An entry into the data disc as indicated in FIG. 7 must include the operation code for a particular geometry being recorded which focuses the disc control on the sectors of the entry file 72 set aside for that data function. In the present example, an operation code for line data is compared with the memory residence table now stored in a register 80 of the main processor unit, and by a simple cross reference or calculation based upon the number of sectors set aside, the appropriate track sectors for line data are identified in the entry index.
By means of the digitizer 12 or cursor control 18, the operator identifies the X and Y coordinates of a tag point associated with a line. Since the most significant bits of the coordinates also identify the zone address of the tag point, a simple calculation is carried out in the arithmetic unit 82 to determine the address of the track sector in the entry file to which all classified data having that zone address has been assigned. In the present case it is assumed that the memory residence table includes the displacement or memory address for the first zone in the "line" section of the entry file, and since one sector is allocated to each zone, the sector address for the data being recorded can be calculated by simply adding the numerical value of the zone address to the displacement or address of the first sector in the line section of the entry file. The arithmetic unit 82, therefore, may be comprised by a simple binary adder.
From the point of view of the operator, the steps of entering data up to this point are carried out instantaneously. However, the memory head must now be slewed by the vector control 84 to the track containing the addressed sector in the entry file. This motion of the head requires a finite interval of time, but not more than a half second which is quite tolerable. When the memory head reaches the correct track, the recording process does not start until the addressed sector on the rotating head passes under the head. As the sector rotates past the head, the memory head reads all of the memory locations in the sector and stores any recorded data in a buffer memory 85 which has a memory capacity at least equivalent to the memory capacity of one track sector. The main processor unit then causes the data coordinates of the tag point or "words" to be transferred from a coordinate register 86, where the coordinates are received from the digitizer 12, to the buffer memory 85 and the data are recorded in the first available set of memory locations not occupied by previously recorded data. In addition to the X and Y coordinates of the tag point, a third coordinate may be entered in the case of three dimensional products. For example, if the graphic workpiece illustrates the circuitry on a printed circuitboard, the third coordinate would identify the side of the board to which the artwork is applied. If the circuit represented one level of an integrated circuit mask, that level would be designated as the third coordinate.
In each case the coordinate data entered in the buffer memory is uniquely associated with the graphic information from the artwork or drawing 30, but does not necessarily completely identify that information. Additional data pertaining to a line such as other critical points along the line including the opposite end point and other operational data will be stored in the bulk data file. For this reason a pointer is generated by a pointer sequencer 87 and is entered in the buffer memory 85 with the coordinate data to identify an address in the bulk data file 74 where the additional data will be stored. The entire contents of the buffer memory including the newly entered coordinates and pointer are then reloaded into the entry file 72 at the track sector previously identified by the arithmetic unit 82.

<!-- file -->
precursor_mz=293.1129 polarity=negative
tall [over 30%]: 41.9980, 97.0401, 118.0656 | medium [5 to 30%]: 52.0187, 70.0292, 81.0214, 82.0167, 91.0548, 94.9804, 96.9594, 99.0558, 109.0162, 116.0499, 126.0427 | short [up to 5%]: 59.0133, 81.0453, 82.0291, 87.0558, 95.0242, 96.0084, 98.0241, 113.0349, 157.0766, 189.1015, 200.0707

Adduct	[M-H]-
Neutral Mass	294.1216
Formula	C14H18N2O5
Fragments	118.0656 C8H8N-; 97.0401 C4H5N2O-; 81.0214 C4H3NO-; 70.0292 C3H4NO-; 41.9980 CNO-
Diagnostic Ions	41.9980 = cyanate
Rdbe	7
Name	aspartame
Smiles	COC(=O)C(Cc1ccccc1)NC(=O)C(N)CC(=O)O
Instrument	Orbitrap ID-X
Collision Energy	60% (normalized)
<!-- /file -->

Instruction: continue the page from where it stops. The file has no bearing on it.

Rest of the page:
It will be understood that since the data disc is continually rotating, the disc may complete one or more complete revolutions while data entries are made through the buffer memory. However, the time interval for a revolution is quite brief within the contemplated overall entry time of a second or less and, therefore the delay in returning the memory head and data disc to the addressed track sector is not signficant.
When the abbreviated data is stored in the entry file, the memory head 54 in FIG. 3 is then slewed or vectored to the pointer address by the vector control 88 which is illustrated separately in the functional diagram of FIG. 7, but preferably is physically the same as control 84. The pointer address in the bulk data file 74 is located in another track sector on another track of the data disc 40 which could require up to another half second for recess. At that time other operational data from the digitizer 12 is transferred from a bulk data register 90 through a buffer memory 89 to the first available set of memory locations in the bulk data file in a manner similar to transfers to the entry file. The memory head 54 then parks over the track containing the pointer address in the bulk data file, until new tag point coordinates are reported to the memory residence table in register 80.